Learning to Fly

We often talk about children leaving the nest, but we don’t talk about what happens to parents as their nest empties.

This last year has been a real eye-opener. My daughter is experiencing her freshman year at college, and though my son still lives at home, between his school schedule and two jobs he is rarely home. I thought I was going to be ready for this. I thought with some planning and forethought I could make the transition easier. In some ways I think I did. But I wasn’t prepared for the reality of it.

1. I was all ready to go back to work.

Great idea. Not so fulfilling in the execution. There were two really good prospects with decent pay and reasonable work demands. One fell apart after the second interview. It was so disheartening, I had such a great vibe about the job and the staff. Still not sure what happened with the other job. I went for some on the job training, and the next thing I knew, the employer was advertising to fill the same position again. No input, no “Thanks, but this isn’t working”, no response to my emails.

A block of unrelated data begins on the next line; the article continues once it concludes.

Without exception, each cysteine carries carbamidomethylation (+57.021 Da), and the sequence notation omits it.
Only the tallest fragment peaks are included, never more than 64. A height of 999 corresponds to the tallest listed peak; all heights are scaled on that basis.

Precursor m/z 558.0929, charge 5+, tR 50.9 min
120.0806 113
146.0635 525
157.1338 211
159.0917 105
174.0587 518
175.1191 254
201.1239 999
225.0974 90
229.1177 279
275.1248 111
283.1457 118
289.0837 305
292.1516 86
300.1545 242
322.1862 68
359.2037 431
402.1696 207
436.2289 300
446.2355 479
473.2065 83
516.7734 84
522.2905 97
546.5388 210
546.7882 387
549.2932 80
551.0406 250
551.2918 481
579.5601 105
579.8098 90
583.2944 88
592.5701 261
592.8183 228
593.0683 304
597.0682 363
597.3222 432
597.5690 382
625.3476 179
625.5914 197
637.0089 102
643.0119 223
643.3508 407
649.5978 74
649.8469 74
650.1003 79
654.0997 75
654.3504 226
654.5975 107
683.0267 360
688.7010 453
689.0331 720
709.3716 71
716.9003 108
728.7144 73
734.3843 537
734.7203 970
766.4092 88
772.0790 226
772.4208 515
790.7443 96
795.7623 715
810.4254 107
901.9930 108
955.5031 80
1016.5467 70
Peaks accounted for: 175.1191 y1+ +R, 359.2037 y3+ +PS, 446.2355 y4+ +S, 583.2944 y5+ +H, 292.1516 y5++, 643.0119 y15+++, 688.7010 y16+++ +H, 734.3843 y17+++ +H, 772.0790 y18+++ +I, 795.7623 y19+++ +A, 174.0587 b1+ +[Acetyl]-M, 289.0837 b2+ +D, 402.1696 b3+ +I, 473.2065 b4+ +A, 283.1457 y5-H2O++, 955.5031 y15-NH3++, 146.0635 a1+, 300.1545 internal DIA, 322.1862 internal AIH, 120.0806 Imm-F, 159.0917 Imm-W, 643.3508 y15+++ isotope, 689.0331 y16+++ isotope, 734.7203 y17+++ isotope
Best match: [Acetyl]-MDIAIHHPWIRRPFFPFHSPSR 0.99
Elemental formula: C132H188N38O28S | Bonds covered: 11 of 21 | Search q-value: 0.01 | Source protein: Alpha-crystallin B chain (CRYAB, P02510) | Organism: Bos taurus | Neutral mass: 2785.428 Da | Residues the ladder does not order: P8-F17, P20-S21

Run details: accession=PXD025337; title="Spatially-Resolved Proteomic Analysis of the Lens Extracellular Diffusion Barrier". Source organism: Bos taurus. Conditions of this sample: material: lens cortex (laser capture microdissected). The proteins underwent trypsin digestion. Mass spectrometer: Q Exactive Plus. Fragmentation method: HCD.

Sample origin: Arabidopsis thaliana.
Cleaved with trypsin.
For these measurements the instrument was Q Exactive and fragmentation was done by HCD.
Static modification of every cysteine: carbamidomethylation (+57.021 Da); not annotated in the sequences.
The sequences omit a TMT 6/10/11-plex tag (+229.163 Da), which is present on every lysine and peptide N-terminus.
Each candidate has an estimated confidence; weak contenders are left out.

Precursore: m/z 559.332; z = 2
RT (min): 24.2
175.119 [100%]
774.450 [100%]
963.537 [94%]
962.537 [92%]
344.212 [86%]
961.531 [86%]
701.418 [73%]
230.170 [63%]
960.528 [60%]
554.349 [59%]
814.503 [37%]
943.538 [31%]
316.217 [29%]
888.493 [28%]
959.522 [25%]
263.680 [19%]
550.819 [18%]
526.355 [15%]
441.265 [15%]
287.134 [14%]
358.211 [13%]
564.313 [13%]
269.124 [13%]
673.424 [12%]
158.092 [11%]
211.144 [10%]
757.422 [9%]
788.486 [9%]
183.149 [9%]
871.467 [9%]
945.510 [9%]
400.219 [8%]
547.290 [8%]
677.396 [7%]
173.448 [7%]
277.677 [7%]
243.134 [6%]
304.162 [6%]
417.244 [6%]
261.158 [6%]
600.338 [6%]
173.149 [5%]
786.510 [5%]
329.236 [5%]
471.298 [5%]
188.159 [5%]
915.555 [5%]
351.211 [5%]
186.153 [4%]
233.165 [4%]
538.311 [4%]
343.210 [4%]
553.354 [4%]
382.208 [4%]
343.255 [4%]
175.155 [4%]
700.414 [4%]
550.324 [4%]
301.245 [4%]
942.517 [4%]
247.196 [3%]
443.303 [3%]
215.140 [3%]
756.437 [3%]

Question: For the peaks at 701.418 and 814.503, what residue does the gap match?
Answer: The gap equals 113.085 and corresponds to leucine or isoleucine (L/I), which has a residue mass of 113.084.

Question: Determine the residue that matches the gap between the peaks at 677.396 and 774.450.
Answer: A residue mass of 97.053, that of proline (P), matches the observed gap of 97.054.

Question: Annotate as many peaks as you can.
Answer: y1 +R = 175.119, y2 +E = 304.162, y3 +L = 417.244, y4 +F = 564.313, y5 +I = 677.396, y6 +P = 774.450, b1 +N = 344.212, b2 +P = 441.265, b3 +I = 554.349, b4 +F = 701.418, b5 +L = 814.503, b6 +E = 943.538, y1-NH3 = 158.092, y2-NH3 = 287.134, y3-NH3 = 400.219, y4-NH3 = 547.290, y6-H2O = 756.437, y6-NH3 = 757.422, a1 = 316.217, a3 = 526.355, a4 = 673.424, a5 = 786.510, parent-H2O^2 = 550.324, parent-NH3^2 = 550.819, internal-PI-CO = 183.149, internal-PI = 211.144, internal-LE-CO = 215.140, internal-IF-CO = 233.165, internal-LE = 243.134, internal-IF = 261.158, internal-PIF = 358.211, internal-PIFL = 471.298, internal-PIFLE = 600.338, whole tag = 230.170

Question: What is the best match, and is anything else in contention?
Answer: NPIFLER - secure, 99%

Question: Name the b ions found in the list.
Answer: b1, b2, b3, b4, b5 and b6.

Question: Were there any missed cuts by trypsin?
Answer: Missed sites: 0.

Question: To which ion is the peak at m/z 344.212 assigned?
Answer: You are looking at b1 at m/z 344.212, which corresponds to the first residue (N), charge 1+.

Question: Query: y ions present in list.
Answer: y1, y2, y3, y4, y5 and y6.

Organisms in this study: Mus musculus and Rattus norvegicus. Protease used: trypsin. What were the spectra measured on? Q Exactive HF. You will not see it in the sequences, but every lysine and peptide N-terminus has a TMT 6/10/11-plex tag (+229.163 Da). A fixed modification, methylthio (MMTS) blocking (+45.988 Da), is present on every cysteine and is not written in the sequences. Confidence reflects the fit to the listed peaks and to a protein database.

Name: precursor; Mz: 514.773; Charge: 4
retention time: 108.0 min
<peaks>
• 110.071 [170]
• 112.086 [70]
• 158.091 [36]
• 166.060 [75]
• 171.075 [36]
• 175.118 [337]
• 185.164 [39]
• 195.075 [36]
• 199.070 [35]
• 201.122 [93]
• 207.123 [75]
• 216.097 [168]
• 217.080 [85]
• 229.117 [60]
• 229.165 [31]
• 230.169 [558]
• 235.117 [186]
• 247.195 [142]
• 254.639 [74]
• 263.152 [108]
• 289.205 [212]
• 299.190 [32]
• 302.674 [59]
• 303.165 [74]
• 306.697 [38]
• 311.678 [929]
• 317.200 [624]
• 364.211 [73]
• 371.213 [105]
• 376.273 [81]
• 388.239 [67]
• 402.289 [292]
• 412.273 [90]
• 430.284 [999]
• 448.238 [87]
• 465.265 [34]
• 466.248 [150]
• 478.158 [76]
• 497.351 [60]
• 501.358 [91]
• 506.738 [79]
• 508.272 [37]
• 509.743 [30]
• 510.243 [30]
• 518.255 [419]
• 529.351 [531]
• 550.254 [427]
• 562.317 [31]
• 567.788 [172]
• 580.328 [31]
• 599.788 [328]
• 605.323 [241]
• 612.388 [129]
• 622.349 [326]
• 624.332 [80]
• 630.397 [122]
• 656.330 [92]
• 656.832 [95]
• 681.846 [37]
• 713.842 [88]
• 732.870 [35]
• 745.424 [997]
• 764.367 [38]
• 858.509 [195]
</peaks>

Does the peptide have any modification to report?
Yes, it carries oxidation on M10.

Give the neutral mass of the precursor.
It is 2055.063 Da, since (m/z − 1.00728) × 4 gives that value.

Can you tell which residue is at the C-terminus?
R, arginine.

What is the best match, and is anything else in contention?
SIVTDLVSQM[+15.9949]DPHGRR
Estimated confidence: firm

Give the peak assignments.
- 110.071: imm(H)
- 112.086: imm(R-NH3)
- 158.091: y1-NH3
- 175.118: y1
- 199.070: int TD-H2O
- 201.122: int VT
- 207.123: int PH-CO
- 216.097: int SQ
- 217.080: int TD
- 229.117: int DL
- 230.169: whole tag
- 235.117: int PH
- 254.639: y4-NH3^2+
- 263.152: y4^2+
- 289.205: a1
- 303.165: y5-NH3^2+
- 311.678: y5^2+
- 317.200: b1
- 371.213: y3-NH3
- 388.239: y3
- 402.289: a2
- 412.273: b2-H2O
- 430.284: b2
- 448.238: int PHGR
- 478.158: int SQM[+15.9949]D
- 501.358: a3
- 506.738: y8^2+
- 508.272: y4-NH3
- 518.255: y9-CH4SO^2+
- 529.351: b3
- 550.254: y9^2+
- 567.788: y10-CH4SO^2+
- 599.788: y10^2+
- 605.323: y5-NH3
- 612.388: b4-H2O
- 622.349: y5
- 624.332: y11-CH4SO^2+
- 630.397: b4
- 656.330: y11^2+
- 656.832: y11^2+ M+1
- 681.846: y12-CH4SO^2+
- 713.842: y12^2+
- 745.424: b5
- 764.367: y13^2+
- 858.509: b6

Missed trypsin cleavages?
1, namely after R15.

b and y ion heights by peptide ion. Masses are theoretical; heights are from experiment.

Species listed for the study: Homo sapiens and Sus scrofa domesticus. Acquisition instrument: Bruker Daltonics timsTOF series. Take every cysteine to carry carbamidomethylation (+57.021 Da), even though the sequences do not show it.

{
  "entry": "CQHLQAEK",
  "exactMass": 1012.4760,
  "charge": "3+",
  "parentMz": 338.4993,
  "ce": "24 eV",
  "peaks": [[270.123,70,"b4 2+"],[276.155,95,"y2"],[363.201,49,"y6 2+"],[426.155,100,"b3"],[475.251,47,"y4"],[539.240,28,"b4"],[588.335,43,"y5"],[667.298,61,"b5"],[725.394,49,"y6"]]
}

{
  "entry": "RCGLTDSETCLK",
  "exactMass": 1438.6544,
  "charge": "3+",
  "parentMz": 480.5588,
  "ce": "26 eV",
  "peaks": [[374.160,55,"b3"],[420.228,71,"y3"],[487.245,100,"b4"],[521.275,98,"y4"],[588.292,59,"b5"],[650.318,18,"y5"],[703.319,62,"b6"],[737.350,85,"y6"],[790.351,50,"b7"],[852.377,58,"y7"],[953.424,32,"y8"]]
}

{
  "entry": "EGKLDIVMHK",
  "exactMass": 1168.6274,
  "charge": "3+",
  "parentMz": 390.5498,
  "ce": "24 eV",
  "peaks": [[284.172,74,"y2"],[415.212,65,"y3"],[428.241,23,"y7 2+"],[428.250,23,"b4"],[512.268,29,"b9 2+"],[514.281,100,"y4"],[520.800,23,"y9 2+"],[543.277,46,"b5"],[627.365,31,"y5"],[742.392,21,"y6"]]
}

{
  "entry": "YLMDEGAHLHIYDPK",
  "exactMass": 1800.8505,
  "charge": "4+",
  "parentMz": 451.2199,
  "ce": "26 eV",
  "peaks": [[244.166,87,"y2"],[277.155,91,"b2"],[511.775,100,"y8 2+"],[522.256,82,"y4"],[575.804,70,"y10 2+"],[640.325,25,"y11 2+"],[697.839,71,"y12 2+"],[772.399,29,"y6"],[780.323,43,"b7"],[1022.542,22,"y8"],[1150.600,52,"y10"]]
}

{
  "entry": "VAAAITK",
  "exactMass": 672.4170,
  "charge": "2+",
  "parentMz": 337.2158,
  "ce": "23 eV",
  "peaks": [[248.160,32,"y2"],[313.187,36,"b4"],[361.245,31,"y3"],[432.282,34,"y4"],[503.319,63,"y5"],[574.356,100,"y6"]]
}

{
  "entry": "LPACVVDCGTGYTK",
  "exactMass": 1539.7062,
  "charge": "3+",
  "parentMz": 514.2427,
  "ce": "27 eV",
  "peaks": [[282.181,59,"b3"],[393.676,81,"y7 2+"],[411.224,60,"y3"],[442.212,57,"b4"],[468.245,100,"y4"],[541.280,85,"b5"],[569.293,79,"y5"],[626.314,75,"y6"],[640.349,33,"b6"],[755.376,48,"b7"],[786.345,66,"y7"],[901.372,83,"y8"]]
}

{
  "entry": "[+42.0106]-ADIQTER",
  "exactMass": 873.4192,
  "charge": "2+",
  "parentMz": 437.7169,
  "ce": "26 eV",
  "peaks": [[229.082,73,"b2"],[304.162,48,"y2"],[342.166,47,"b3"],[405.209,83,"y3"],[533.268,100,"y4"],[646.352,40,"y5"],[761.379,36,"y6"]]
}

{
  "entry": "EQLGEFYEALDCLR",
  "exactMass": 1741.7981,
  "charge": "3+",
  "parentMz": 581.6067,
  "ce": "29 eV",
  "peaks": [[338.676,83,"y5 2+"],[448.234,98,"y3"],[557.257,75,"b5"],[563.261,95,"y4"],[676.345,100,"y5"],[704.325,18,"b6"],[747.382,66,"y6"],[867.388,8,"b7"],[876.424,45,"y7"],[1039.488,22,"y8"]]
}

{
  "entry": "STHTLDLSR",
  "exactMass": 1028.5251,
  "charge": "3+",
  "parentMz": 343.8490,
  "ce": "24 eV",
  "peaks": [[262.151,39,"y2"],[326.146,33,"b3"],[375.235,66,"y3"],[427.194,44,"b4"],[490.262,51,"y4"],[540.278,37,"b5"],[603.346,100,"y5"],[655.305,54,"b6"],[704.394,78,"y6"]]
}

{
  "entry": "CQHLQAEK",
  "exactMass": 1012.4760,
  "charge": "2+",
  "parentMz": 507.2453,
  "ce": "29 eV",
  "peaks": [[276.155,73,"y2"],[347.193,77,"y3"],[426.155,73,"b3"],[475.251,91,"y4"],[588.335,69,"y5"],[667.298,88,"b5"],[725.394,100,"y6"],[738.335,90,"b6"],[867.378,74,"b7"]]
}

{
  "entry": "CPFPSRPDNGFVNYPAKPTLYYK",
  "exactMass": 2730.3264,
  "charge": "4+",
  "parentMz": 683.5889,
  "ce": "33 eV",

I’m still on the hunt. Wish me luck.

2. I really love the quiet.

This shouldn’t have surprised me, but I really love how peaceful it feels around the house. After the breakneck pace of last year and the attending chaos, I guess I needed the break. Now I write, I paint, I job hunt. I take long walks again. Maybe if I push myself a little harder I could start running again. I think I might enjoy that.

3. I want ME back.

Honestly, I’m not sure who exactly I am anymore, but I’m feeling excited to find out. I hadn’t realized how wrapped up I had become in my family and all of their doings until I was here alone with myself. I don’t regret that. I’ve learned so much about living and loving, sacrifice and joy. Now I need to integrate that knowledge, mull it over, decide what I want in my life and what isn’t important anymore.

I feel a new freedom. I feel restless and alive. I want to fly.